The danger here is that we may believe that we have reached the fire stage when we have not. We may still be threatened by others (ego), as opposed to recognising who they really are and seeing how they can contribute, co-create and belong to an authentic whole (eco). This is a very tough lesson for those already in leadership positions, probably one of the hardest lessons of all.

The third trap is on reaching the level of transformation — the fire — you are so affected by the transformation that you do not know what to do with the insights. Fire burns, and so people on this journey need to be prepared for it. It also very much shows us why we need mentors, guides and authentic facilitators to hold the space for us and to be with us on the journey.

The fourth trap is one where you reach the stage of fire, of transformation, but you get so blown away by the depth of insight, you then attempt to articulate yourself from here. This is a huge lesson for leaders, since in order to inspire, you have to be able to address people at the level of their conscious awareness, and not your own. The solution to this trap is to realise that the journey is not one-way, you have to buy yourself a return ticket when you set out, and you return through the very stages you came through on your way.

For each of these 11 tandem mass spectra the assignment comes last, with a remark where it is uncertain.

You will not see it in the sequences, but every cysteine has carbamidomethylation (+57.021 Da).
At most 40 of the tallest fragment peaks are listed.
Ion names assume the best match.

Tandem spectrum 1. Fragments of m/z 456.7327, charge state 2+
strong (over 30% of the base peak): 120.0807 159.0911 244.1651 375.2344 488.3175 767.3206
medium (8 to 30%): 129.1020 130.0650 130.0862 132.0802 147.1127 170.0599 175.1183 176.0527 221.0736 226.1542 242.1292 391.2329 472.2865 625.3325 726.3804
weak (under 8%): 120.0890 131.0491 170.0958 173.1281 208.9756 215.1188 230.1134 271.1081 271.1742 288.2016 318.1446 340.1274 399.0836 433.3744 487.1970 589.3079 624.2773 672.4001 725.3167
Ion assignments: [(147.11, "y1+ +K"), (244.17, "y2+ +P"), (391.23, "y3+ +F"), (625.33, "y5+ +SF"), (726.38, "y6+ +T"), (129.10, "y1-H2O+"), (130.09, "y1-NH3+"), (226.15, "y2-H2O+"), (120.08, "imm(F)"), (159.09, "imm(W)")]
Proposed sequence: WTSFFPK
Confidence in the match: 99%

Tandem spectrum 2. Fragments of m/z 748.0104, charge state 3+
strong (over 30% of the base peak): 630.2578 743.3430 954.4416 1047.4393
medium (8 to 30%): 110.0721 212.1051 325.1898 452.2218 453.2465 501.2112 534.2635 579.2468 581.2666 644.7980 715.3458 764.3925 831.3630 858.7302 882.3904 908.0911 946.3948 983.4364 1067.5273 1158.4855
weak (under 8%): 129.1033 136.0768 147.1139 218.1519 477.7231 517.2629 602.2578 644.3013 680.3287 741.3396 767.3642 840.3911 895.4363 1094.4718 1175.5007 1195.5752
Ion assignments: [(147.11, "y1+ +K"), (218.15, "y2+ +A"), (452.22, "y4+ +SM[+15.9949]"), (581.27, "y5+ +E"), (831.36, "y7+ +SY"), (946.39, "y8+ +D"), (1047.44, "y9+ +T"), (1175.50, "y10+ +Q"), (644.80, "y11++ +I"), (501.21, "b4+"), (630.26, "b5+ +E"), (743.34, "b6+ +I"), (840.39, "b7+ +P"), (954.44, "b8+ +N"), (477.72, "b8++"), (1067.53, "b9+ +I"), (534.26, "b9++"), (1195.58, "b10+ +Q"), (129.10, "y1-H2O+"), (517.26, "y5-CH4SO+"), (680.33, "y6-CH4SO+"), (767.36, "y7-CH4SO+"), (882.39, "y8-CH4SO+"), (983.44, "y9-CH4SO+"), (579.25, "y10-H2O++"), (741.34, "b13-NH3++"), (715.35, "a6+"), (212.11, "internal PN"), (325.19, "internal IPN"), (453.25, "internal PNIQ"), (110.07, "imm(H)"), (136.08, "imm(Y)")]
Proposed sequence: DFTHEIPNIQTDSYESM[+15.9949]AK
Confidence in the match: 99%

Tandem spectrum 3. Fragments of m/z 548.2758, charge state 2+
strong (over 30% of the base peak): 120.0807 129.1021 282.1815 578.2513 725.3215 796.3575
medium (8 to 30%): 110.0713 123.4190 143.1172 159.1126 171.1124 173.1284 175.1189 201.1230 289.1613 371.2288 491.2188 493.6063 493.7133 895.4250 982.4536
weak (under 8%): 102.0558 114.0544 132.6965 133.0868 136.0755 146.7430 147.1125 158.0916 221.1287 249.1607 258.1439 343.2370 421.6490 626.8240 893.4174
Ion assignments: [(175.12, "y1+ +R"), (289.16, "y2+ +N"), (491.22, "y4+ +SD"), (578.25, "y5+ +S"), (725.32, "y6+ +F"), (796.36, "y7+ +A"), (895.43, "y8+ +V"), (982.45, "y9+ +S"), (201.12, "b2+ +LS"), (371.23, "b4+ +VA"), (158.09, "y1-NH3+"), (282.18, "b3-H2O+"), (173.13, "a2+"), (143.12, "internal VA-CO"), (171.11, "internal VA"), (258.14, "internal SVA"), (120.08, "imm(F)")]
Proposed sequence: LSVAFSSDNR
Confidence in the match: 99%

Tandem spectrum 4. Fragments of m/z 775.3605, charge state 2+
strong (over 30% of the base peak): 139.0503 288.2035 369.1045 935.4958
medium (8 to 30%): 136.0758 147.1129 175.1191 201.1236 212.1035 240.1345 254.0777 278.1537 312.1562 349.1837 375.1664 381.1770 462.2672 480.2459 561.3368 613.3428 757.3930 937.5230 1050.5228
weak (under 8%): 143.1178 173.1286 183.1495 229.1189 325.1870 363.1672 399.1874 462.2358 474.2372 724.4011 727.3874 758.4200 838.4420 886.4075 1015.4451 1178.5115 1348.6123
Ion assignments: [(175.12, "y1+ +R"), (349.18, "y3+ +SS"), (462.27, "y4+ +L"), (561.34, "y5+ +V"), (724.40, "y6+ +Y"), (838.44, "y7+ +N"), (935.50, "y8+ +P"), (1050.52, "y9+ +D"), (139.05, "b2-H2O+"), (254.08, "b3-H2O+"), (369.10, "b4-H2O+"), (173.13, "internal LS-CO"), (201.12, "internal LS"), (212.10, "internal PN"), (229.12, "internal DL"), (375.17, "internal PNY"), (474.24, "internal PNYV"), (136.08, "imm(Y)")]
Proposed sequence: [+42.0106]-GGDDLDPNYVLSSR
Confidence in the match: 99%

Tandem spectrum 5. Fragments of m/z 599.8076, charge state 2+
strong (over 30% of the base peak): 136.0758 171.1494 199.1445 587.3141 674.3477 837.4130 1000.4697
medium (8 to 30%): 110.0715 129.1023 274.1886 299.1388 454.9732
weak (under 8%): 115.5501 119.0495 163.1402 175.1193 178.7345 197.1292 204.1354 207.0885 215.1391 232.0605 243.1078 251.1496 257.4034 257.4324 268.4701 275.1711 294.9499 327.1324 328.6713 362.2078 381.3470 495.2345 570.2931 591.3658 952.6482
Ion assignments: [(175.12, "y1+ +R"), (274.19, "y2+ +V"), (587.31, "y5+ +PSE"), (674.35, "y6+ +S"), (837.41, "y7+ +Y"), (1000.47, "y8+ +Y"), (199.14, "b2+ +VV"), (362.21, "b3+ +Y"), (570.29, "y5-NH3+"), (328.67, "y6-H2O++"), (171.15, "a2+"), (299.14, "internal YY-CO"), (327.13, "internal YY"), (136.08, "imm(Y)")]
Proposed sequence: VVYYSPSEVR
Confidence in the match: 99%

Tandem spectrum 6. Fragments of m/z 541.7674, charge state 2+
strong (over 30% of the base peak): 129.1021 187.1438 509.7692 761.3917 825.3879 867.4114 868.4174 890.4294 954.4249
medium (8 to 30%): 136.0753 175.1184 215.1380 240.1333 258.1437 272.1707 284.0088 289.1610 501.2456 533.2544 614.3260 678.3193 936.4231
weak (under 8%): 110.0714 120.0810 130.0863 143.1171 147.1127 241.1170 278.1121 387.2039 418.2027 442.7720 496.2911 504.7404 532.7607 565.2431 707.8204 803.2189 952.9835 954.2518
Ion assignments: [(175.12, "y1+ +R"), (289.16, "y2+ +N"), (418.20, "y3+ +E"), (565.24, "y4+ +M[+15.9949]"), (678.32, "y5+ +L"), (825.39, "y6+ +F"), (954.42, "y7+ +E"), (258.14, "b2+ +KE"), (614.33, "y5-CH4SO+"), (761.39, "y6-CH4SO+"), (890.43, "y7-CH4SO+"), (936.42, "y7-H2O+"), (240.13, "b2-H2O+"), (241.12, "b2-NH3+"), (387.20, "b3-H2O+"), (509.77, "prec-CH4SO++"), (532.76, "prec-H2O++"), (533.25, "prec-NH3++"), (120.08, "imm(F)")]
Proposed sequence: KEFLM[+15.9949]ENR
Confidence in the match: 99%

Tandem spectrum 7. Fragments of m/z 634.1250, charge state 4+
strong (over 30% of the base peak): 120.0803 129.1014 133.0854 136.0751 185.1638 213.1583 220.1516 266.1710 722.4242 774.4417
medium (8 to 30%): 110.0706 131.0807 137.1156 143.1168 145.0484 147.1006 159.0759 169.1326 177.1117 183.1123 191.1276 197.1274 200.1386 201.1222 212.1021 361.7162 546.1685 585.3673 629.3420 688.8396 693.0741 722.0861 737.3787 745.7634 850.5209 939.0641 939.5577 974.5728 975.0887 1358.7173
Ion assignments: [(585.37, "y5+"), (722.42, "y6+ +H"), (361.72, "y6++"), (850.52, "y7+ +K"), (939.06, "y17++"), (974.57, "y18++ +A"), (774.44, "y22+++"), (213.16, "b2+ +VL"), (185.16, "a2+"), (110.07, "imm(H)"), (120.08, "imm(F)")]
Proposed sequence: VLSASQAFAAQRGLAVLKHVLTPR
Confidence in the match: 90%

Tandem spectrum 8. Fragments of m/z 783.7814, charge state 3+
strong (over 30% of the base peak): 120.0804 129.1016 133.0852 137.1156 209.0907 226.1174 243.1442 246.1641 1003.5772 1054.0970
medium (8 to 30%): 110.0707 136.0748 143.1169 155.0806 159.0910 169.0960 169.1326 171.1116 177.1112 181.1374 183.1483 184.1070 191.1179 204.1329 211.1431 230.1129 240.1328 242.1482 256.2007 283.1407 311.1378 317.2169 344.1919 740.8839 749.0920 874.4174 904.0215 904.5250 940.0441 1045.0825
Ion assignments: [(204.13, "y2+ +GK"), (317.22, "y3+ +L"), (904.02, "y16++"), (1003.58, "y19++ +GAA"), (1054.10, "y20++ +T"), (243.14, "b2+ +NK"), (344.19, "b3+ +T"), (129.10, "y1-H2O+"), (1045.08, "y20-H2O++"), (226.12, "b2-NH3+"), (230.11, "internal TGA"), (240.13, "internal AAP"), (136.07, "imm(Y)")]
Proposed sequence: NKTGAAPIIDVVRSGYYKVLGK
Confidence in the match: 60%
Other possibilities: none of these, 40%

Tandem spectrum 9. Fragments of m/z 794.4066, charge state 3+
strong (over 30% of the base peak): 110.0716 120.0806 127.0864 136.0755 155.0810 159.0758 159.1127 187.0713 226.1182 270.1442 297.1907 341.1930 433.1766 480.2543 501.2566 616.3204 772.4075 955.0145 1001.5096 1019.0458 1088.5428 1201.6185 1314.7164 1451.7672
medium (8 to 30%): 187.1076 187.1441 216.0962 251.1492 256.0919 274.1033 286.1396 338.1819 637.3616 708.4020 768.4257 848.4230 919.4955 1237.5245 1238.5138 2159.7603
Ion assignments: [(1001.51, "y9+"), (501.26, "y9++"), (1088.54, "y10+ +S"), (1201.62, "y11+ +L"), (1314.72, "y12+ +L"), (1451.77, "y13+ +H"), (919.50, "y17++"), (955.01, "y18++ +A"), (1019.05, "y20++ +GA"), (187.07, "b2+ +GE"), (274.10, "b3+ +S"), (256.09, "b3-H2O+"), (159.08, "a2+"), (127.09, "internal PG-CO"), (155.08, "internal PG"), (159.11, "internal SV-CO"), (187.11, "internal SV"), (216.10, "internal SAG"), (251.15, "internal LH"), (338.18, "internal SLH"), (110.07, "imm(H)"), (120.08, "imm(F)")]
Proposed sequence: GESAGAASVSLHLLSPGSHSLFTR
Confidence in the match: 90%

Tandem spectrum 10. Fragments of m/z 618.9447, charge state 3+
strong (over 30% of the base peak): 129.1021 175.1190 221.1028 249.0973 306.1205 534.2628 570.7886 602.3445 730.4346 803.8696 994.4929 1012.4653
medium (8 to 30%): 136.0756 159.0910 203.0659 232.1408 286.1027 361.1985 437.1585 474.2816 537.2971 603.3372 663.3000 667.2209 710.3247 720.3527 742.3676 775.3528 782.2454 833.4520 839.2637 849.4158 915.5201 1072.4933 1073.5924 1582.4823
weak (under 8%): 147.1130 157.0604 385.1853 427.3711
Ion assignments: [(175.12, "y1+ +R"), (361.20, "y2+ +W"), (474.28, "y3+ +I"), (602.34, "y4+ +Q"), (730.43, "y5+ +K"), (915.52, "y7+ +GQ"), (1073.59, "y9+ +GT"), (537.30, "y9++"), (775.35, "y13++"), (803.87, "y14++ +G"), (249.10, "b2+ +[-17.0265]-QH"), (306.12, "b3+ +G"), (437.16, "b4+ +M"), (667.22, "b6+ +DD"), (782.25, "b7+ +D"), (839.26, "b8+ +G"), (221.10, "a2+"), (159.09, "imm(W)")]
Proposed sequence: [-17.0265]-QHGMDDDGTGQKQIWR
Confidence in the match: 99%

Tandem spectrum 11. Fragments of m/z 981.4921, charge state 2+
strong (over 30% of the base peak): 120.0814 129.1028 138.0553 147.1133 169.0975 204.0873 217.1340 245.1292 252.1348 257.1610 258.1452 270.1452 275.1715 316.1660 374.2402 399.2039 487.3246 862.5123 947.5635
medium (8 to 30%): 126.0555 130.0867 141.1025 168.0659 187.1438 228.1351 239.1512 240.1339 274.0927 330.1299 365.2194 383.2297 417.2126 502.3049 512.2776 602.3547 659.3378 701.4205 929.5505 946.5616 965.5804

So how do we develop the new generation of leaders who will be inspirational in the transformation of society — the ones who will be fully participating in conscious innovation and conscious capitalism? The answer is that new leaders will need to be able to find a balance in the four ways of knowing — fully utilising all of their faculties of knowing — thinking, feeling, sensing and intuition.

Maria and I call these four ways of knowing the Holonomic Operating System. In November we will be running a workshop at SB London ’14 called Holonomic Thinking: Upgrading Our Leadership Skills and Systems Thinking for the New Economy, and in this workshop we will be exploring this mental operating system in depth, in order to really understand what this means both for our own ways of understanding the world, and also in terms of the implications for the design, implementation and communication of truly sustainable brands.

These are very exciting times, and if we can find this level of authenticity inside ourselves, we will be able to make a huge impact in both our companies, organisations and brands, and our communities in which we live and work.

This post first appeared on the Transition Consciousness blog on September 22, 2014.